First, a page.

Abstract

As large amounts of digital information become more and more accessible, the ability to effectively find relevant information is increasingly important. Search engines have historically performed well at finding relevant information by relying primarily on lexical and word based measures. Similarly, standard approaches to organizing and categorizing large amounts of textual information have previously relied on lexical and word based measures to perform grouping or classification tasks. Quite often, however, these processes take place without respect to semantics, or word meanings. This is perhaps due to the fact that the idea of meaningful similarity is naturally qualitative, and thus difficult to incorporate into quantitative processes. In this thesis we formally present a method for computing quantitative document-level semantic distance, which is designed to model the degree to which humans would associate two documents with respect to conceptual similarity. We show how this metric can be applied to document retrieval and clustering problems. We conclude that while our metric is not well suited for text indexing, the use of our semantic distance metric can improve document retrieval through result set re-ranking and query expansion. We also conclude that our semantic distance metric can be used to improve document clustering in distance-based clustering algorithms.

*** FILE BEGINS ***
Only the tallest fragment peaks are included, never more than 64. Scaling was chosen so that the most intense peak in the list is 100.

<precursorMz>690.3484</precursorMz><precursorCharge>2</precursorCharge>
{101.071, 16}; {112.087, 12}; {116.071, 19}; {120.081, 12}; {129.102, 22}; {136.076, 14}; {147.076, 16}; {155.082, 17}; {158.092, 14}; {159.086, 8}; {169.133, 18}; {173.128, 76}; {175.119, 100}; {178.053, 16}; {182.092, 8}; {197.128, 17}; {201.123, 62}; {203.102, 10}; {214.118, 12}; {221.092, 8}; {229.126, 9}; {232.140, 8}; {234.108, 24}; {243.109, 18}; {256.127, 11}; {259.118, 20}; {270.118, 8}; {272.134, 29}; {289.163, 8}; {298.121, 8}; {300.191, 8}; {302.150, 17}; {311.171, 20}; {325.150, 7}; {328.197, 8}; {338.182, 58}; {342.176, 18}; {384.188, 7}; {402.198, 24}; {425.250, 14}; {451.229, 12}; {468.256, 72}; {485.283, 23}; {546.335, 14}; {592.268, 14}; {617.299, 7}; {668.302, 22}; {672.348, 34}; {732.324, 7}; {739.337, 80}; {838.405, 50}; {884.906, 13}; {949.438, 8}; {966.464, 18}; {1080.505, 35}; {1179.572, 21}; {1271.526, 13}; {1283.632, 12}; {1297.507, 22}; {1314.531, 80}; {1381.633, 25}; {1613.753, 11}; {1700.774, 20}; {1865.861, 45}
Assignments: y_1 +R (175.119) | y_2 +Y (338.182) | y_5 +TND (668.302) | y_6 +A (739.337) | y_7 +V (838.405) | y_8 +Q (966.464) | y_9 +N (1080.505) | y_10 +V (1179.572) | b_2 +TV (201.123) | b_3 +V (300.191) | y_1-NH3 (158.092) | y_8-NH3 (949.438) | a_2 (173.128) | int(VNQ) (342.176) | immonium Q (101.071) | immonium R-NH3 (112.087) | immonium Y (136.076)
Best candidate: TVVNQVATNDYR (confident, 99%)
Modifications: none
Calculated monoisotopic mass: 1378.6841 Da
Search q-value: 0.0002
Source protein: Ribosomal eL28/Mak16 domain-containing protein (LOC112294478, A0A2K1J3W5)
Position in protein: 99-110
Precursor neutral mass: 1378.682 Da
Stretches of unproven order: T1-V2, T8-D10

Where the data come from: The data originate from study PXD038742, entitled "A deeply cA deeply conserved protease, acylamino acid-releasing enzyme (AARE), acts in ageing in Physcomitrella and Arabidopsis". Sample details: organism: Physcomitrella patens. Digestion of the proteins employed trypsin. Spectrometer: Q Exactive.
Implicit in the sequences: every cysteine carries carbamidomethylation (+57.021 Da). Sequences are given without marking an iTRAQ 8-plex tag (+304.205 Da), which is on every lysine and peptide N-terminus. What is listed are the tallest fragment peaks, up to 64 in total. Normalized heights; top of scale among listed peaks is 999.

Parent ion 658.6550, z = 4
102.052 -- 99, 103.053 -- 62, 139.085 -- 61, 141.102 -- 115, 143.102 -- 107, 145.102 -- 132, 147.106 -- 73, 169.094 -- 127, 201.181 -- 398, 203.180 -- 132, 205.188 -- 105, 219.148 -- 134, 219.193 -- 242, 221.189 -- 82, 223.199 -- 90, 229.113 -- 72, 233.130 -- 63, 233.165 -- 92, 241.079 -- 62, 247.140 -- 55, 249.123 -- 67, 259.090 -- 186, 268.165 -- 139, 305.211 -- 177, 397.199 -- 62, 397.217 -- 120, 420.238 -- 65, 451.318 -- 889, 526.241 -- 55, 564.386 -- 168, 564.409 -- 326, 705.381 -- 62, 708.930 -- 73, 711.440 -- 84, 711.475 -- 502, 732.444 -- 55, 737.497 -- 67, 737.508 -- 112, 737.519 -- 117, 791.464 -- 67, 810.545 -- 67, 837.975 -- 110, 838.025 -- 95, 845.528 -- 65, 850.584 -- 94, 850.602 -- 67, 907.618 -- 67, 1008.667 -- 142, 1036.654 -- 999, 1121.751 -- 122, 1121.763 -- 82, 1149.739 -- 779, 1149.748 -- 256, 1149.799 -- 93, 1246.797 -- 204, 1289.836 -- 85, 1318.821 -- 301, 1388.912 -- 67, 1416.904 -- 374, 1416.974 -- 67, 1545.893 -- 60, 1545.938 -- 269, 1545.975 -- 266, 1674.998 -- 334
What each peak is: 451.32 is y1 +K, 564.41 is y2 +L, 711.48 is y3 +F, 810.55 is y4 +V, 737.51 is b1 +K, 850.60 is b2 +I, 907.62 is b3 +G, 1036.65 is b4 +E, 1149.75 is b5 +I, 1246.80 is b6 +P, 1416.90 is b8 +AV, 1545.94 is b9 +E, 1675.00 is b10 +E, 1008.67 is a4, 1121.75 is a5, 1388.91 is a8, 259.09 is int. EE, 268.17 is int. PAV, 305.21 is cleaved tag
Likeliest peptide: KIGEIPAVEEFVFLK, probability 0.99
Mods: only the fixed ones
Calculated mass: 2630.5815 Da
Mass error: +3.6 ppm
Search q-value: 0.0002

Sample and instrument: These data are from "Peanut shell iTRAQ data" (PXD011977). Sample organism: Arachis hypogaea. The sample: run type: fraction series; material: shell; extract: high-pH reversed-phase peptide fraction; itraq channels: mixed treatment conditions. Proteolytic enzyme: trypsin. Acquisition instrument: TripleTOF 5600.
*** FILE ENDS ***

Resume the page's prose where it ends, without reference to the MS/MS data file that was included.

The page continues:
Degree

MS

College and Department

Physical and Mathematical Sciences; Computer Science

Rights

http://lib.byu.edu/about/copyright/

Date Submitted

2008-11-21

Document Type

Thesis

Handle

http://hdl.lib.byu.edu/1877/etd2674

Keywords

computational linguistics, semantics, computer science, document clustering, information retrieval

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